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Use of Satellite Observations for Analog Ensemble Predictions to Contribute to Decision Advantage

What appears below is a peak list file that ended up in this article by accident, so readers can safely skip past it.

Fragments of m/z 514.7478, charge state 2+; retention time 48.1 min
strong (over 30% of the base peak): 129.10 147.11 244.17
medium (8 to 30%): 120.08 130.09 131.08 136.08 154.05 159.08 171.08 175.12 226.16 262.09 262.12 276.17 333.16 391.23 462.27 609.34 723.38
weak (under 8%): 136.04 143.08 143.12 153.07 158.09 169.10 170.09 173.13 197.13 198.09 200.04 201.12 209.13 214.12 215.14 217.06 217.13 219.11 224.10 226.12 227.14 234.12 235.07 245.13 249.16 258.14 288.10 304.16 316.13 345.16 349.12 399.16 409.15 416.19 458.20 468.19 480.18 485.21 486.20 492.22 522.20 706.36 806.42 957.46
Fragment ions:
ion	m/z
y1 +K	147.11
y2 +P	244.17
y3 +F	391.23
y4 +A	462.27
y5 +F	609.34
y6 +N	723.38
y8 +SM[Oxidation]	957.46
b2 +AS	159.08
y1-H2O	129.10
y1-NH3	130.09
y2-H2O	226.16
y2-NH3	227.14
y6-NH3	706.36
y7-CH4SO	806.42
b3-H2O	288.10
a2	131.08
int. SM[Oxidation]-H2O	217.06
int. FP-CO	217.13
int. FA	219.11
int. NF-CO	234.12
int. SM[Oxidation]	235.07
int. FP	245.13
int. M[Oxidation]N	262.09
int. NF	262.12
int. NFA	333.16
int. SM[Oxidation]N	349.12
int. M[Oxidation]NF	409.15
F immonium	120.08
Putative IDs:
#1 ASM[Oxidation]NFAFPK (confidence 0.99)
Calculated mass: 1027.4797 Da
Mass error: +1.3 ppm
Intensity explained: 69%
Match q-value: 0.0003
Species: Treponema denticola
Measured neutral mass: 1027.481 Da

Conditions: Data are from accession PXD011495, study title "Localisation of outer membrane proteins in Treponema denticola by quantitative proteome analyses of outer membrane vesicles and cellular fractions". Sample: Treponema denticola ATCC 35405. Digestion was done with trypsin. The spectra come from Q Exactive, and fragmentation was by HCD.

OUSD (R&E) CRITICAL TECHNOLOGY AREA(S): Integrated Network System of Systems, Trusted AI and Autonomy OBJECTIVE: Develop an innovative methodology to utilize satellite observations of weather-related atmospheric variables within the analog ensemble (AnEn) technique for environmental predictions, when no in-situ observations (i.e. field data) are available. DESCRIPTION: Uncertainty in weather prediction affects Army mission preparation and planning degrading decision advantage. Numerical Weather Prediction (NWP) models generate atmospheric forecasts to provide a deterministic weather forecast, but present inherent uncertainty. A number of factors cause uncertainty associated with Numerical Weather Prediction (NWP) models; including but not limited to, errors in initial conditions, quality of the model initialization field, model physics, and various parameterization schemes [1, 2, 3, 4, 5]. Understanding the uncertainty in forecast predictions will address problems in weather support that cause impediments to the Army’s mission preparation and planning. PHASE I: Determine the scientific, technical merit, and feasibility for developing an AnEn framework using satellite observations (potentially also using hybrid in-situ and satellite observations, required in Phase II) for continuous and discontinuous atmospheric variables. Develop a conceptual methodology providing multiple weather and environmental conditions with their associated uncertainty. Deliver a report documenting the research and development efforts along with a detailed description of the proposed final methodology, implementation, and impacts upon uncertainty quantification results. PHASE II: The methodology will be fully implemented, using the programming language python, enabling straightforward integration with the Army’s geospatial software baseline used by geospatial engineers. The code will allow users, whether civilian or Army, to make weather and environmental predictions based on either satellite data or a combination of satellite and in situ observations. A methodology and implementation for hybrid use of satellite and other observational datasets within the AnEn techniques shall be set forth. A report will be delivered that provides an understanding of the AnEn techniques strengths and weakness when utilizing satellite and/or hybrid observational datasets, along with implementation recommendations. PHASE III DUAL USE APPLICATIONS: The AnEn prediction geospatial tool can be integrated into baseline software on the Geospatial Workstation (GWS) used by Army geospatial engineers, leading to a DoD commercialization potential. The geospatial engineers will benefit from this tool by having the new capability to predict several potential weather and environmental related impacts to mission planning quickly and capture weather-related mission risks caused by prediction uncertainty. Non-DoD commercialization potential exists within the civilian sector. The technology has many potential applications outside of the military to address weather-related forecasting challenges, and topics. For non-DoD sectors, the python based development fosters access and integration opportunities due to the popular adoption of python in many development practices. Furthermore, the ease of integration with geospatial (i.e. ArcGIS) software will facilitate the potential use within the non-DoD sector for those with existing ArcGIS licensure. REFERENCES: 1. E. N. Lorenz, "Atmospheric predictability as revealed by naturally occurring analogs," Journal of Atmospheric Science, vol. 26, pp. 639-646, 1969. 2. J. Berner, M. L. Shutts and T. Palmer, "A spectral stochastic kinetic enery backscatter scheme and its impact on flow-dependent predictability in the ECMWF ensemble prediction system," Journal of Atmospheric Science, vol. 66, pp. 603-626, 2009. 3. S. Haupt, P. Jimenez, J. Lee and B. Kosovic, "Principles of meteorology and numerical weather prediction," Renewable Energy Forecasting, no. Elsevier, pp. 3-28, 2017. 4. J. Berner, S.-Y. Ha, A. Hacker, A. Fournier and C. Snyder, "Model uncertainty in a mesoscale ensemble prediction system: Stochastic versus multiphysics representations," Monthly lWeather REview, vol. 139, pp. 1972-1995, 2011. 5. J. Slingo and T. Palmer, "Uncertainty in weather and climate prediction," Philosophical Transactions of the Royal Society A: Mathematical, Physical and Engineering Sciences, vol. 369, pp. 4751-4767, 2011. 6. L. Delle Monache, T. Nipen, Y. Liu, G. Roux and R. Stull, "Kalman filter and analog schemes to post-process numerical weather predictions," Monthly Weather Review, vol. 139, p. 35543570, 2011. 7. L. Delle Monache, T. Eckel, D. Rife, B. Nagarajan and K. Searight, "Probabilistic weather predictions with an analog ensemble," Monthly Weather Review, vol. 131, pp. 3498-3516, 2013. 8. S. Alessasndrini, L. Delle Monache, L. Sperati and G. Cervone, "An analog ensemble for short-term probabilistic solar power forecast," Applied Energy, vol. 157, pp. 95-110, 2015. 9. J. Zhang, C. Draxl, T. Hopson, L. Delle Monache, E. Vanvyve and B. M. Hodge, "Comparison of numerical weather prediction based deterministic and probabilistic wind resource assessment methods," Applied Energy, vol. 156, pp. 528-541, 2015. 10. G. Cervone, L. Clemente-Harding, S. Alessandrini and L. Delle Monache, "Photovoltaic Power Forecasts Using Artificial Neural Networks and an Analog Ensemble," Renewable & Sustainable Energy Reviews, 2017. 11. E. Vanvyve, L. Delle Monache, A. J. Monaghan and J. O. Pinto, "Wind resource estimates with an analog ensemble approach," Renewable Energy, vol. 74, pp. 761-773, 2015. 12. H. M. van den Dool, "A new look at weather forecasting through analogs," Monthly Weather Review, vol. 117, pp. 2230-2247, 1989. 13. S. Alessandrini, L. Delle Monache, C. Rozoff and W. Lewis, "Probabilistic prediction of tropical cyclone intensity with an analog ensemble," Monthly Weather Review, vol. 146, no. 6, pp. 1723-1744, 2018. 14. A. Badreddine, D. Bari, T. Bergot and Y. Ghabbar, "Analog Ensemble Forecasting System for Low-Visibility Conditions over the Main Airports of Morocco," Atmosphere, vol. 13, p. 1704, 2022. 15. M. Shahriari, G. Cervone, L. Clemente-Harding and L. Delle Monache, "Using the analog ensemble method as a proxy measurement for wind power predictability," Renewable Energy, vol. 146, pp. 789-801, 2020. 16. L. Clemente-Harding, "Extension of the Analog Ensemble Technique to the Spatial Domain," The Pennsylvania State University, University Park , 2019. 17. E. Kalnay, Atmospheric modeling, data assimilation and predictability, Cambridge University Press, 2003. KEYWORDS: uncertainty quantification, data analytics, geoinformatics, analog ensemble, prediction, atmospheric science, machine learning